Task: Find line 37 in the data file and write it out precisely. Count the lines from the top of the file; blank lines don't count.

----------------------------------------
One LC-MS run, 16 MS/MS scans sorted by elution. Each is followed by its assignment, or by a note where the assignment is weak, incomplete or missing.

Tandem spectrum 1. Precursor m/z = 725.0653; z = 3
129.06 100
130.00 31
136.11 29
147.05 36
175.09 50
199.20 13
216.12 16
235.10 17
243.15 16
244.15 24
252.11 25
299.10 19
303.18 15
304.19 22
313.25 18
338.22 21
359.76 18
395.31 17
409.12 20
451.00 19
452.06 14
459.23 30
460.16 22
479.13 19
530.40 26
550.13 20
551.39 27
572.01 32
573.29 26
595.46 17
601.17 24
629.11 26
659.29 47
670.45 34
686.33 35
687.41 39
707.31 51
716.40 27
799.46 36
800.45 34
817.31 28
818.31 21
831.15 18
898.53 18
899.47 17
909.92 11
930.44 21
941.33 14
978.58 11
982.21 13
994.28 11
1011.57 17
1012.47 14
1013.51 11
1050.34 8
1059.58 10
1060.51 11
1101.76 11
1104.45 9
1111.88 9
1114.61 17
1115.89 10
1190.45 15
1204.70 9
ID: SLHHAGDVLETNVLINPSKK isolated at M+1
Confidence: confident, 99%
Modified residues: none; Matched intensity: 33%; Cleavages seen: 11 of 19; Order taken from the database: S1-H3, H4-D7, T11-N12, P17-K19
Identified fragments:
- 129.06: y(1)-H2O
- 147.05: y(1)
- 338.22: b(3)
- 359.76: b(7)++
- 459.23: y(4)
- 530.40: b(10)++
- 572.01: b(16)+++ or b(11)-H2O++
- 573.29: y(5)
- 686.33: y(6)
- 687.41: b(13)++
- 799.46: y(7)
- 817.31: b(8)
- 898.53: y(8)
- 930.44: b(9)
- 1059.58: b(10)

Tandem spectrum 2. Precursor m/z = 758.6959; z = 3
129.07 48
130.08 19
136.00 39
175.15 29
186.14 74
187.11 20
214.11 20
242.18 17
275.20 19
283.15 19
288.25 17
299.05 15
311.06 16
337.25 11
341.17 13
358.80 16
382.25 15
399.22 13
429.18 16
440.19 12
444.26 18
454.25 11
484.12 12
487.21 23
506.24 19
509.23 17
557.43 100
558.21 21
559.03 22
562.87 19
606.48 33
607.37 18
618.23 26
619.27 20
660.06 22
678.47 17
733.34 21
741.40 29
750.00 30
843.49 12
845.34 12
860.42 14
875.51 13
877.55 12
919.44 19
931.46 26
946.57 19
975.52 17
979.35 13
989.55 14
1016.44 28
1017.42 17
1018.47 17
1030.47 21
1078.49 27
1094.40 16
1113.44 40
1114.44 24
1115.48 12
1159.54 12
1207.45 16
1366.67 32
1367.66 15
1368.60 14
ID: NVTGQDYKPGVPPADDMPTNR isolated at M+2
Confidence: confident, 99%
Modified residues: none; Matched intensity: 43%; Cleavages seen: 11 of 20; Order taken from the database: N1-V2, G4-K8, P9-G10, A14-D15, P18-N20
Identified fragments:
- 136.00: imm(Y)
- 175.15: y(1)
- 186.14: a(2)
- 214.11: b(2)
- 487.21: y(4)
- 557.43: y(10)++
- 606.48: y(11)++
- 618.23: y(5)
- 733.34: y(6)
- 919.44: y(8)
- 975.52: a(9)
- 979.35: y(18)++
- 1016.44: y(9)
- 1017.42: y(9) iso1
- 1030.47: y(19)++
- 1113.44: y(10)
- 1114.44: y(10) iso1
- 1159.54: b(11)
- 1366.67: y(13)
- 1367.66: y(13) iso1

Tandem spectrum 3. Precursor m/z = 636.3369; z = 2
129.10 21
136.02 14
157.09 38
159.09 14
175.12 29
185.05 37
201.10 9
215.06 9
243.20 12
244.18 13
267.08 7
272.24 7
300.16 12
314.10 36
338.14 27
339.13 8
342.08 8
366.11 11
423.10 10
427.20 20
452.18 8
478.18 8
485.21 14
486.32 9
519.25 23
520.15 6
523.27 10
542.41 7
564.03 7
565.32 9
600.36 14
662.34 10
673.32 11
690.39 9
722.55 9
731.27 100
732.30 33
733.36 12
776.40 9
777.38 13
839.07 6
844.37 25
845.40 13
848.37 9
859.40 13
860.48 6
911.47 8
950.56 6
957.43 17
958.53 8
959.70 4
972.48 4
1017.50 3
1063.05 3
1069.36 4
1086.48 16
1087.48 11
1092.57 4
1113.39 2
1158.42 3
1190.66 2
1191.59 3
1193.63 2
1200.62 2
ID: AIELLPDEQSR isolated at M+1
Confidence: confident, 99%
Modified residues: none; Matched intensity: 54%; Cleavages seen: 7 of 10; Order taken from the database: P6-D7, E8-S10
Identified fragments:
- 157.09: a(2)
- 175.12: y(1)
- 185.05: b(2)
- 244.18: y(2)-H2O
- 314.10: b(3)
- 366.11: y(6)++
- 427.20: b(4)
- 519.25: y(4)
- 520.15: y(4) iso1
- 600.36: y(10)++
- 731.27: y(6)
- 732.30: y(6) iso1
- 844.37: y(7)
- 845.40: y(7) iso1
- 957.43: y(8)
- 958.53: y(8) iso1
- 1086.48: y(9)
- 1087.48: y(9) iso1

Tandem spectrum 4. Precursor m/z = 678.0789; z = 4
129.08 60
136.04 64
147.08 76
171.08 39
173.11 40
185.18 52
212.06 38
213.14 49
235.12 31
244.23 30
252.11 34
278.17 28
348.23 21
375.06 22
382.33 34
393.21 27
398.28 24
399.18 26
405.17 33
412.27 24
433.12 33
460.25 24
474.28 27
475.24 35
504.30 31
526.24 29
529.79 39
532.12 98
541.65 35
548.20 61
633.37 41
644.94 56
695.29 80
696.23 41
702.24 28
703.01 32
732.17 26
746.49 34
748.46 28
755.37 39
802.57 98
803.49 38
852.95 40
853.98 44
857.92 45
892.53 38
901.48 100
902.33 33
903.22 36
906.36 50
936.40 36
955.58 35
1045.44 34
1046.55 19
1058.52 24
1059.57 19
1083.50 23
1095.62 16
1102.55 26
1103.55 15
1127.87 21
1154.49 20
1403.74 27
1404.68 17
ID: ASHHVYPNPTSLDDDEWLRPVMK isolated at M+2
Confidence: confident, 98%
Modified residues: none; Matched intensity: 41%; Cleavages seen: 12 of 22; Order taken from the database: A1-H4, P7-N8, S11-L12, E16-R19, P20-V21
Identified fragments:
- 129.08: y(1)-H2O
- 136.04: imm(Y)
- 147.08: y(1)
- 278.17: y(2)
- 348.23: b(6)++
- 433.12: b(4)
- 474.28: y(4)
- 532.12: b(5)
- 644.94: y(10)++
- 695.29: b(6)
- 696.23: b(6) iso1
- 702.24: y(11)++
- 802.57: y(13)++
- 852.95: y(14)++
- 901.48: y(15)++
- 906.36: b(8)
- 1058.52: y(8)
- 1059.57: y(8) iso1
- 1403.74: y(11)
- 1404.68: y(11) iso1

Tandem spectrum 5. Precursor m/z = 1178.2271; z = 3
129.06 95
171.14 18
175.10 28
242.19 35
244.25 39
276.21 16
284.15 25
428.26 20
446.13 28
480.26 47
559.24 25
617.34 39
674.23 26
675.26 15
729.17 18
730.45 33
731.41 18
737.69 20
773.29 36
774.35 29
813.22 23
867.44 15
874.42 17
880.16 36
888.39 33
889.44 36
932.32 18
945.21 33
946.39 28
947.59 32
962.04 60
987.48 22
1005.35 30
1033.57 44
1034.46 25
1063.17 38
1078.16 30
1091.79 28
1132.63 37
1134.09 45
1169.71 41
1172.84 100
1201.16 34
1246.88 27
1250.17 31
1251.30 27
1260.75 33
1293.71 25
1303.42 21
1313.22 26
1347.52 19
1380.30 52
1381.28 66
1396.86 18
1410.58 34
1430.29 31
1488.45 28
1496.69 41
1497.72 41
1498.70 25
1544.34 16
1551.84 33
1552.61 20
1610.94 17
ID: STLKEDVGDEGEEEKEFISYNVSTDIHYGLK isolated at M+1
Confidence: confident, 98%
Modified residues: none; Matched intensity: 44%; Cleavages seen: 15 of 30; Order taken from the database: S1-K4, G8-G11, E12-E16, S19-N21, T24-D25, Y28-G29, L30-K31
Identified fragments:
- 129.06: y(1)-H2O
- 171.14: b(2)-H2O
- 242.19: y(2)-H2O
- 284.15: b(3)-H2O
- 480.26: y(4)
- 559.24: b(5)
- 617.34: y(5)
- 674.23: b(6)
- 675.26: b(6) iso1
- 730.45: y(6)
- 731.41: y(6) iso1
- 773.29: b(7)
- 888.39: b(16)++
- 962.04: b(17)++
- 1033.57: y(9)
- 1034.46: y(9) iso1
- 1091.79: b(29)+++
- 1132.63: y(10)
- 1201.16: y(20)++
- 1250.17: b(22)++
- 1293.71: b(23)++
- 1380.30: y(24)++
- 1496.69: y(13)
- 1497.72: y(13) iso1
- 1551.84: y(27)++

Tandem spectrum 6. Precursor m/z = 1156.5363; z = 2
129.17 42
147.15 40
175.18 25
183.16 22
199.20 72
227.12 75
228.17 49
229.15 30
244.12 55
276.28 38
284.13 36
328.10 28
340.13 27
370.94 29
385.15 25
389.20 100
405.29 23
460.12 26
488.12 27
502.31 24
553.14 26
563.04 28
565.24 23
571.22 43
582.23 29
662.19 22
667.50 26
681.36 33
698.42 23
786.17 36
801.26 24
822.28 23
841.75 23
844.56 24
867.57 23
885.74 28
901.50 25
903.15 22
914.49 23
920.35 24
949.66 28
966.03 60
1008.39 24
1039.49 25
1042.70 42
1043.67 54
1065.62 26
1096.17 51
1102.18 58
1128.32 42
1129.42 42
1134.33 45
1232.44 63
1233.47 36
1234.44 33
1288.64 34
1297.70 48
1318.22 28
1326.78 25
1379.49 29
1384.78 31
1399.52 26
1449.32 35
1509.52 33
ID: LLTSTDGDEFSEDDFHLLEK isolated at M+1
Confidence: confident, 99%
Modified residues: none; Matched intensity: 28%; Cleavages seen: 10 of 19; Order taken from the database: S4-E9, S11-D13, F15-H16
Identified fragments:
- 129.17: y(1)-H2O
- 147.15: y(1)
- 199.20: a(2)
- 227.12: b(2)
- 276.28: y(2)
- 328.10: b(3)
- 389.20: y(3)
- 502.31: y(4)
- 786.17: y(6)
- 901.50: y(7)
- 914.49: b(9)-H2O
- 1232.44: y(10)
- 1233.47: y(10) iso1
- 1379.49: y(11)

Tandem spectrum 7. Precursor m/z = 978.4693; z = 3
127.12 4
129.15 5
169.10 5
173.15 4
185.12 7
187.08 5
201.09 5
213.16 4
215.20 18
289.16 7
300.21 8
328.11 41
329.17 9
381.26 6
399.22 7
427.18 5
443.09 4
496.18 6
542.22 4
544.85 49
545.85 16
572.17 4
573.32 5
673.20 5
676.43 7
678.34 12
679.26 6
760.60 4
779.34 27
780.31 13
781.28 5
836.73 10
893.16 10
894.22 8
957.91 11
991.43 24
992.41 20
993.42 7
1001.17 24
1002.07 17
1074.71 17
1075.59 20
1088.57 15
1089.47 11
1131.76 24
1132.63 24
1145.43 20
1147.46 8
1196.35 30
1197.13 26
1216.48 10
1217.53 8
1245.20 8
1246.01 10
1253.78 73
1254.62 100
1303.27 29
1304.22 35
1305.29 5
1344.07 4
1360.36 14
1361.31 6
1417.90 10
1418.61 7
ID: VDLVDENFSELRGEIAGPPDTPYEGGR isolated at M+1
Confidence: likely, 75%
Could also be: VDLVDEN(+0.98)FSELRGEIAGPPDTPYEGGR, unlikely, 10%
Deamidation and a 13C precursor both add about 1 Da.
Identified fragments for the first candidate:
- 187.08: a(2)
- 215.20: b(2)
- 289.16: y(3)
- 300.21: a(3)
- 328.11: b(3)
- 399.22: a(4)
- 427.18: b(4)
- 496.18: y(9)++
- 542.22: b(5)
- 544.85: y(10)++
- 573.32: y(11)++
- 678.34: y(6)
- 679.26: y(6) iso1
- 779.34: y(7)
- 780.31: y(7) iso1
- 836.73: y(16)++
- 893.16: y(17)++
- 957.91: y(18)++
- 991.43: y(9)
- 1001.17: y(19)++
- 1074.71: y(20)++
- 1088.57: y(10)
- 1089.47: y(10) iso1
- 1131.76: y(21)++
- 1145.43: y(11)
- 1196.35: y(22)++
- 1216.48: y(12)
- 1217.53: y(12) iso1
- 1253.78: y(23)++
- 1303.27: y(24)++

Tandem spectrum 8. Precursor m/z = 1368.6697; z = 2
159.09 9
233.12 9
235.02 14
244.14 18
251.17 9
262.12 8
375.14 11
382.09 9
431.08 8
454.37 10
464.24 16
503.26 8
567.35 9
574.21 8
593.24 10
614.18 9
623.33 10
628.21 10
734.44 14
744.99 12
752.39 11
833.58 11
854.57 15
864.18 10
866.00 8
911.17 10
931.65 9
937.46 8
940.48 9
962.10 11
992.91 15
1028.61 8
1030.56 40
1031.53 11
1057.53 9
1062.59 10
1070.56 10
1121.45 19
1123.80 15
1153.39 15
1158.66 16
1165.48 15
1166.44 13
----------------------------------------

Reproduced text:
686.33 35